Emancipation Day Parade Lincolnville, Florida, 1920s

The state of Florida observes emancipation in a ceremonial day on May 20. In the capital, Tallahassee, Civil War reenactors playing the part of Major General Edward McCook and other union soldiers act out the speech General McCook gave from the steps of the Knott House on May 20, 1865.[40] This was the first reading of the Emancipation Proclamation in Florida.[41]


Thomaston, Georgia has been the site of an Emancipation Day celebration since May 1866. Organizers believe it is "the oldest, continuously observed annual emancipation event in the United States."[42] The annual event is scheduled for the Saturday closest to May 29. William Guilford was an early organizer of the event first held in 1866.

Kentucky and Tennessee[edit]

Emancipation Day is celebrated on August 8 in Hopkinsville, Christian County; Paducah, McCracken County; and Russellville, Logan County Kentucky, as well as other communities in western Kentucky. According to the Paducah Sun newspaper, this is the anniversary of the day slaves in this region learned of their freedom in 1865. According to a PBS documentary, it celebrates the liberation of the people enslaved by U.S. President Andrew Johnson, one of whom started the annual celebration in eastern Tennessee.[43][44]


Emancipation Day is celebrated in Maryland on November 1. Maryland started officially recognizing Emancipation Day in 2013, when then-Governor Martin O’Malley signed a measure to celebrate the freeing of slaves in Maryland on Nov. 1. Slavery was abolished in Maryland just six months before the end of the Civil War. Maryland’s slavery abolishment also was approved two months before the U.S. Constitution’s 13th Amendment was passed by Congress, and a full year before the 13th Amendment was ratified.[45]

On November 1, 2020, Maryland Governor Larry Hogan issued a proclamation recognizing Maryland Emancipation Day. "156 years ago, a new state constitution abolished slavery in Maryland. I have issued a proclamation recognizing Maryland Emancipation Day as we reflect on the legacies of the brave Marylanders who risked everything so that they and others might enjoy the promise of freedom."[46]

On October 30, 2020, Montgomery County Executive Marc Elrich and County Council President Sidney Katz, on behalf of the entire Council, presented a joint proclamation Friday proclaiming Sunday, Nov. 1, as “Emancipation Day” in Montgomery County.[45]


In Columbus, Mississippi, Emancipation Day is celebrated on May 8, known locally as "Eight o' May". As in other southern states, the local celebration commemorates the date in 1865 when African Americans in eastern Mississippi learned of their freedom.[47]

Though the 13th amendment was ratified by the necessary three quarters vote, Mississippi withheld its ratification document after the constitutional amendment was submitted to the states. Mississippi finally submitted the ratification document on February 7, 2013.[48][49]


In Texas, Emancipation Day is celebrated on June 19. It commemorates the announcement in Texas of the abolition of slavery made on that day in 1865. It is commonly known as Juneteenth. Since the late 20th century, this date has gained recognition beyond Texas, and became a federal holiday in 2021.


Emancipation Day, April 3, in Richmond, Virginia, 1905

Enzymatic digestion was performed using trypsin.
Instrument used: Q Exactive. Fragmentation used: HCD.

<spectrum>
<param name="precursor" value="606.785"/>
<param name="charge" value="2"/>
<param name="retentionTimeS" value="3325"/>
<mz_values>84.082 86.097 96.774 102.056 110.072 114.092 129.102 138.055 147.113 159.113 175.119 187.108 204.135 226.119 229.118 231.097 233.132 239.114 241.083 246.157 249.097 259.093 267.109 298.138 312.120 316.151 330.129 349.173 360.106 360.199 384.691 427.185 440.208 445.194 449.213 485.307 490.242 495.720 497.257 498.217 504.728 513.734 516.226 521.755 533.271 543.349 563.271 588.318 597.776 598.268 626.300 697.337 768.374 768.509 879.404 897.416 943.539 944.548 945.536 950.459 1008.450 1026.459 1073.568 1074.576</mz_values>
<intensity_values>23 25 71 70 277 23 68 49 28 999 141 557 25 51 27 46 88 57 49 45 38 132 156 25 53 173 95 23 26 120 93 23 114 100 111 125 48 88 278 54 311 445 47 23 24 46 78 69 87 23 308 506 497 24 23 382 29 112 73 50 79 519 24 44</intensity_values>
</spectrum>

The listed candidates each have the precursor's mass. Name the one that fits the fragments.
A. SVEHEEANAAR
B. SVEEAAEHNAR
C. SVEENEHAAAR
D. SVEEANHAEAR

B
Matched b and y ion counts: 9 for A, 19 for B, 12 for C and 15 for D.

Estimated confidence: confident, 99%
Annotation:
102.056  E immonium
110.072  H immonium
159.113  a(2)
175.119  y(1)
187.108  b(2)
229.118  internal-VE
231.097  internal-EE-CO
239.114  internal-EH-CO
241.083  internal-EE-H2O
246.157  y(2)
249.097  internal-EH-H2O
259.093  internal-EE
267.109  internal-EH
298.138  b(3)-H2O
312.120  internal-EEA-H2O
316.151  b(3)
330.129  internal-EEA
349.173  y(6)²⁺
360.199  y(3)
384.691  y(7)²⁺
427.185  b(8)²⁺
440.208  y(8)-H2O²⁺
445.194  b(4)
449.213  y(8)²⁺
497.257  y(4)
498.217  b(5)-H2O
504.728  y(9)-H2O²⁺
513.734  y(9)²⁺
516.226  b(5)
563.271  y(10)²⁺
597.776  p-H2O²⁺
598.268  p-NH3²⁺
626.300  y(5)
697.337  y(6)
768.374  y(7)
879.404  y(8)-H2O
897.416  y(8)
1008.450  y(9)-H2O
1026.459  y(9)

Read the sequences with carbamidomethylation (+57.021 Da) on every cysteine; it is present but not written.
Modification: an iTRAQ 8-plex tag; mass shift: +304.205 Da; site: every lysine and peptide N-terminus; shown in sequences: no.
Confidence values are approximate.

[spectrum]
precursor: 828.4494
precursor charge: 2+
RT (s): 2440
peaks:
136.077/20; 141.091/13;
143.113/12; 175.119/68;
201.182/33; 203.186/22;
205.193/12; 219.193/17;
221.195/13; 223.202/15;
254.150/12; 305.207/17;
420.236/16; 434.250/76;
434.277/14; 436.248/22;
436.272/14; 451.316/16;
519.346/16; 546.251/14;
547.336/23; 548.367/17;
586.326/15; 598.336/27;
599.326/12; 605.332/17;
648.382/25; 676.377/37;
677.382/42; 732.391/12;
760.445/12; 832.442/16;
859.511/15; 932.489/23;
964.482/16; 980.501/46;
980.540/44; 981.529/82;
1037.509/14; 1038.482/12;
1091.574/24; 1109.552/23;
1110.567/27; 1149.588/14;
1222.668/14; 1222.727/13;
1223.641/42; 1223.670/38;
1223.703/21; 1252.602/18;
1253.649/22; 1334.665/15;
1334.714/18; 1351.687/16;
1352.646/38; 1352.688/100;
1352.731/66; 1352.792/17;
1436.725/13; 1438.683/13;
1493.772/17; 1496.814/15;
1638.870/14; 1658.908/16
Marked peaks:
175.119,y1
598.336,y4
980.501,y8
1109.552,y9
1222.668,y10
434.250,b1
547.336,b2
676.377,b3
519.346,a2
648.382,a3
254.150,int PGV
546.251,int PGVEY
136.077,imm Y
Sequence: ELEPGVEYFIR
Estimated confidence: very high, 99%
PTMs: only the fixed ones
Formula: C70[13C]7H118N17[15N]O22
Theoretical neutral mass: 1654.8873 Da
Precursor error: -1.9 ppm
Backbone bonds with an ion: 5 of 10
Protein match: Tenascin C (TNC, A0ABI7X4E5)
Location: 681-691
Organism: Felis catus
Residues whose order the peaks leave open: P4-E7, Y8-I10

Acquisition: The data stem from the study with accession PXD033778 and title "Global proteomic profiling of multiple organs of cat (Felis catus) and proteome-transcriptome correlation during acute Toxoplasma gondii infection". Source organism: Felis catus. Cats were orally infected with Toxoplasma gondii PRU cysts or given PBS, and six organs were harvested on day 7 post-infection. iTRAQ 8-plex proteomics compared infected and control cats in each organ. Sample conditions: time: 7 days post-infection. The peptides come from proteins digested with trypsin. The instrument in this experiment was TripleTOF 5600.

In Richmond, Virginia April 3 is commemorated as Emancipation Day. April 3 marks the day Richmond fell to the Union Army, who were lead by the United States Colored Troops.[50]


Puerto Rico[edit]

Puerto Rico celebrates Emancipation Day (Día de la Abolición de Esclavitud), an official holiday, on March 22. Slavery was abolished in Puerto Rico in 1873 while the island was still a colony of Spain.[51]

US Virgin Islands[edit]

Statue of Buddhoe at Fort Frederik, St. Croix

The United States Virgin Islands celebrates V.I. Emancipation Day (Danish West Indies Emancipation Day) as an official holiday on July 3. It commemorates the Danish Governor Peter von Scholten's 1848 proclamation that "all unfree in the Danish West Indies are from today emancipated," following a slave rebellion led by John Gottlieb (Moses Gottlieb, General Buddhoe) in Frederiksted, Saint Croix.[52]

In addition to recognizing Emancipation Day, since 2017 the full week leading up to July 3 has been recognized as Virgin Islands Freedom Week.[53] Emancipation Day, Freedom Week, and the culmination of St. John Festival are celebrated throughout the U.S. Virgin Islands with concerts, dancing, workshops, a historical skit, and a reenactment of the walk to Fort Frederik.[54]

See also[edit]


  1. ^ "Emancipation Day". National Library and Information System Authority, Trinidad and Tobago. Retrieved 11 August 2016.
  2. ^ Sookraj, Radhica (2011). "Moruga residents celebrate Emancipation, Discovery day". Trinidad and Tobago Guardian. Retrieved 12 August 2016.
  3. ^ Schramm, Katharina (2016). African Homecoming: Pan-African Ideology and Contested Heritage. Routledge. p. 150. ISBN 9781315435404.
  4. ^ "Trinidad and Tobago Emancipation Day." Holidays, Festivals, and Celebrations of the World Dictionary, edited by Helene Henderson, Omnigraphics, Inc., 5th edition, 2015. Credo Reference, http://cordproxy.mnpals.net/login?url=https://search.credoreference.com/content/entry/hfcwd/trinidad_and_tobago_emancipation_day/0?institutionId=4015. Accessed 15 Jan 2018.
  5. ^ Winer, Lisa (2009). Dictionary of the English/Creole of Trinidad & Tobago: On Historical Principles. McGill-Queen. p. 327. ISBN 9780773576070.
  6. ^ "Emancipation". Black Presence: Asian and Black History in Britain 1500-1850. The National Archives.
  7. ^ Hutchinson, Nekaelia (14 April 2014). "Season of Emancipation Launched". Barbados Government Information Service. Retrieved 11 August 2016.
  8. ^ a b Oldfield, J. R. (2007). Chords of Freedom: Commemoration, Ritual and British Transatlantic Slavery By J. R. Manchester University Press. p. 165. ISBN 9780719066658. Retrieved 11 August 2016.
  9. ^ "Emancipation Day in Belize in 2021". Office Holidays. Retrieved January 15, 2021.